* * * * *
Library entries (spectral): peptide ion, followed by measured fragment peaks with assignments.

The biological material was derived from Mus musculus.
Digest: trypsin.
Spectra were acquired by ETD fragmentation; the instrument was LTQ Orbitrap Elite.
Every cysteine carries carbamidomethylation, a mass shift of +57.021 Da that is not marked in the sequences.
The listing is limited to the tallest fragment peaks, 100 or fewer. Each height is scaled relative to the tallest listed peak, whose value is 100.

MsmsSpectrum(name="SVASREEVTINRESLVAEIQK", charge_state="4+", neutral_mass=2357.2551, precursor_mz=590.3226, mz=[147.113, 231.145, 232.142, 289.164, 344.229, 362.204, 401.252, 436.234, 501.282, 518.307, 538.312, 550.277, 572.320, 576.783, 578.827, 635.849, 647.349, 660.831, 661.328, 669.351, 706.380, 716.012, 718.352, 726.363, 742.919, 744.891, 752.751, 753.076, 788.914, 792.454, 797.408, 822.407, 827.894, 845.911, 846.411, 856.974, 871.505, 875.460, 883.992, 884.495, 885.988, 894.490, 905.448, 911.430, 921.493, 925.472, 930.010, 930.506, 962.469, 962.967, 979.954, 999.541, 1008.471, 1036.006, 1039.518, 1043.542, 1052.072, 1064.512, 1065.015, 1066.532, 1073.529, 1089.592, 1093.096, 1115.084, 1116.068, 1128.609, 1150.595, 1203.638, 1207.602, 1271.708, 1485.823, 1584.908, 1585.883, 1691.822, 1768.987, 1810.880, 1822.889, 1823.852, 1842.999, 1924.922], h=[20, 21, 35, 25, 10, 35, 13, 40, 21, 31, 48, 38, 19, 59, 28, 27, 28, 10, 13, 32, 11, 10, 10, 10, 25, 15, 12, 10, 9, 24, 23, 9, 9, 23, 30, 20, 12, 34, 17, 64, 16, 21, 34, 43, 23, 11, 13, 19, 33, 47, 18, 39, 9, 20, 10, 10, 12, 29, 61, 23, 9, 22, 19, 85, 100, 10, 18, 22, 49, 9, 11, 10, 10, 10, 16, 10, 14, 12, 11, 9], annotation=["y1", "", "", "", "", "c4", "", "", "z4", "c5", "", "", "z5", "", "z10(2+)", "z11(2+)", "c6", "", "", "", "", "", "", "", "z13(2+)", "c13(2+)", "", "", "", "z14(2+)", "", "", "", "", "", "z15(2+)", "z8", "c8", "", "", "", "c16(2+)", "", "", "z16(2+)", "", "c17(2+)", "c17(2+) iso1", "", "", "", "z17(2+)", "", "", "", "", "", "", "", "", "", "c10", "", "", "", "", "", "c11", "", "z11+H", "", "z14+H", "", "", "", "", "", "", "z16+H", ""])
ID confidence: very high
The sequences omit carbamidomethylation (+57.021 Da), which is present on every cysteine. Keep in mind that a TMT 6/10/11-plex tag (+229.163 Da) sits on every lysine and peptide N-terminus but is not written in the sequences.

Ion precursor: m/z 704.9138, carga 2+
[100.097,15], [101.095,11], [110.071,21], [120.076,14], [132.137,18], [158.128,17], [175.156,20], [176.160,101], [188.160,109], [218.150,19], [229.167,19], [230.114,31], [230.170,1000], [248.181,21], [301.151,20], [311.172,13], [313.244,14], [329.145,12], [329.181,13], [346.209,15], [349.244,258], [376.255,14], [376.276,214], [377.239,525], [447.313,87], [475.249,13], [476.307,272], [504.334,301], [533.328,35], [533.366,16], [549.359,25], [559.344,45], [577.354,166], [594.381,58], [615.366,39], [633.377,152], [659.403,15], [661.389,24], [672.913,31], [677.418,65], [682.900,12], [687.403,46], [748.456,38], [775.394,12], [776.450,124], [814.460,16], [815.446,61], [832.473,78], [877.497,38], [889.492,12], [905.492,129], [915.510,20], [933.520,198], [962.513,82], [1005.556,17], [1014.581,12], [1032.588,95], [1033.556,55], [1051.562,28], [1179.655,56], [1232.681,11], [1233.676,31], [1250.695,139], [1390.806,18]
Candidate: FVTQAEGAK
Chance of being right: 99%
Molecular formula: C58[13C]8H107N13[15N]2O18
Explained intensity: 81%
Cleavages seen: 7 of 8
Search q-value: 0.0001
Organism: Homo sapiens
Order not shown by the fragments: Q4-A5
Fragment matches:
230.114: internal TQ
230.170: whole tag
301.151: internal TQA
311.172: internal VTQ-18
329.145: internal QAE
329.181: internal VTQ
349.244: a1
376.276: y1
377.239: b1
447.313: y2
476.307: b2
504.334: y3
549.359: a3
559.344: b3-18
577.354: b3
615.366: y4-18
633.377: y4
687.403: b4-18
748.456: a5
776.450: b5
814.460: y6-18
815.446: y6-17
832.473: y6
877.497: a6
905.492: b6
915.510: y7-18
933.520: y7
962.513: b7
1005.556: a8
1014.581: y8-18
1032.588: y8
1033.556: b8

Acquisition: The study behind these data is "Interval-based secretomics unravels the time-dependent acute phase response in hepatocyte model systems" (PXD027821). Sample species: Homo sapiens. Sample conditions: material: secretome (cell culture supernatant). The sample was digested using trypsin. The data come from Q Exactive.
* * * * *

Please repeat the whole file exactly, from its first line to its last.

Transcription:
Library entries (spectral): peptide ion, followed by measured fragment peaks with assignments.

The biological material was derived from Mus musculus.
Digest: trypsin.
Spectra were acquired by ETD fragmentation; the instrument was LTQ Orbitrap Elite.
Every cysteine carries carbamidomethylation, a mass shift of +57.021 Da that is not marked in the sequences.
The listing is limited to the tallest fragment peaks, 100 or fewer. Each height is scaled relative to the tallest listed peak, whose value is 100.

MsmsSpectrum(name="SVASREEVTINRESLVAEIQK", charge_state="4+", neutral_mass=2357.2551, precursor_mz=590.3226, mz=[147.113, 231.145, 232.142, 289.164, 344.229, 362.204, 401.252, 436.234, 501.282, 518.307, 538.312, 550.277, 572.320, 576.783, 578.827, 635.849, 647.349, 660.831, 661.328, 669.351, 706.380, 716.012, 718.352, 726.363, 742.919, 744.891, 752.751, 753.076, 788.914, 792.454, 797.408, 822.407, 827.894, 845.911, 846.411, 856.974, 871.505, 875.460, 883.992, 884.495, 885.988, 894.490, 905.448, 911.430, 921.493, 925.472, 930.010, 930.506, 962.469, 962.967, 979.954, 999.541, 1008.471, 1036.006, 1039.518, 1043.542, 1052.072, 1064.512, 1065.015, 1066.532, 1073.529, 1089.592, 1093.096, 1115.084, 1116.068, 1128.609, 1150.595, 1203.638, 1207.602, 1271.708, 1485.823, 1584.908, 1585.883, 1691.822, 1768.987, 1810.880, 1822.889, 1823.852, 1842.999, 1924.922], h=[20, 21, 35, 25, 10, 35, 13, 40, 21, 31, 48, 38, 19, 59, 28, 27, 28, 10, 13, 32, 11, 10, 10, 10, 25, 15, 12, 10, 9, 24, 23, 9, 9, 23, 30, 20, 12, 34, 17, 64, 16, 21, 34, 43, 23, 11, 13, 19, 33, 47, 18, 39, 9, 20, 10, 10, 12, 29, 61, 23, 9, 22, 19, 85, 100, 10, 18, 22, 49, 9, 11, 10, 10, 10, 16, 10, 14, 12, 11, 9], annotation=["y1", "", "", "", "", "c4", "", "", "z4", "c5", "", "", "z5", "", "z10(2+)", "z11(2+)", "c6", "", "", "", "", "", "", "", "z13(2+)", "c13(2+)", "", "", "", "z14(2+)", "", "", "", "", "", "z15(2+)", "z8", "c8", "", "", "", "c16(2+)", "", "", "z16(2+)", "", "c17(2+)", "c17(2+) iso1", "", "", "", "z17(2+)", "", "", "", "", "", "", "", "", "", "c10", "", "", "", "", "", "c11", "", "z11+H", "", "z14+H", "", "", "", "", "", "", "z16+H", ""])
ID confidence: very high
The sequences omit carbamidomethylation (+57.021 Da), which is present on every cysteine. Keep in mind that a TMT 6/10/11-plex tag (+229.163 Da) sits on every lysine and peptide N-terminus but is not written in the sequences.

Ion precursor: m/z 704.9138, carga 2+
[100.097,15], [101.095,11], [110.071,21], [120.076,14], [132.137,18], [158.128,17], [175.156,20], [176.160,101], [188.160,109], [218.150,19], [229.167,19], [230.114,31], [230.170,1000], [248.181,21], [301.151,20], [311.172,13], [313.244,14], [329.145,12], [329.181,13], [346.209,15], [349.244,258], [376.255,14], [376.276,214], [377.239,525], [447.313,87], [475.249,13], [476.307,272], [504.334,301], [533.328,35], [533.366,16], [549.359,25], [559.344,45], [577.354,166], [594.381,58], [615.366,39], [633.377,152], [659.403,15], [661.389,24], [672.913,31], [677.418,65], [682.900,12], [687.403,46], [748.456,38], [775.394,12], [776.450,124], [814.460,16], [815.446,61], [832.473,78], [877.497,38], [889.492,12], [905.492,129], [915.510,20], [933.520,198], [962.513,82], [1005.556,17], [1014.581,12], [1032.588,95], [1033.556,55], [1051.562,28], [1179.655,56], [1232.681,11], [1233.676,31], [1250.695,139], [1390.806,18]
Candidate: FVTQAEGAK
Chance of being right: 99%
Molecular formula: C58[13C]8H107N13[15N]2O18
Explained intensity: 81%
Cleavages seen: 7 of 8
Search q-value: 0.0001
Organism: Homo sapiens
Order not shown by the fragments: Q4-A5
Fragment matches:
230.114: internal TQ
230.170: whole tag
301.151: internal TQA
311.172: internal VTQ-18
329.145: internal QAE
329.181: internal VTQ
349.244: a1
376.276: y1
377.239: b1
447.313: y2
476.307: b2
504.334: y3
549.359: a3
559.344: b3-18
577.354: b3
615.366: y4-18
633.377: y4
687.403: b4-18
748.456: a5
776.450: b5
814.460: y6-18
815.446: y6-17
832.473: y6
877.497: a6
905.492: b6
915.510: y7-18
933.520: y7
962.513: b7
1005.556: a8
1014.581: y8-18
1032.588: y8
1033.556: b8

Acquisition: The study behind these data is "Interval-based secretomics unravels the time-dependent acute phase response in hepatocyte model systems" (PXD027821). Sample species: Homo sapiens. Sample conditions: material: secretome (cell culture supernatant). The sample was digested using trypsin. The data come from Q Exactive.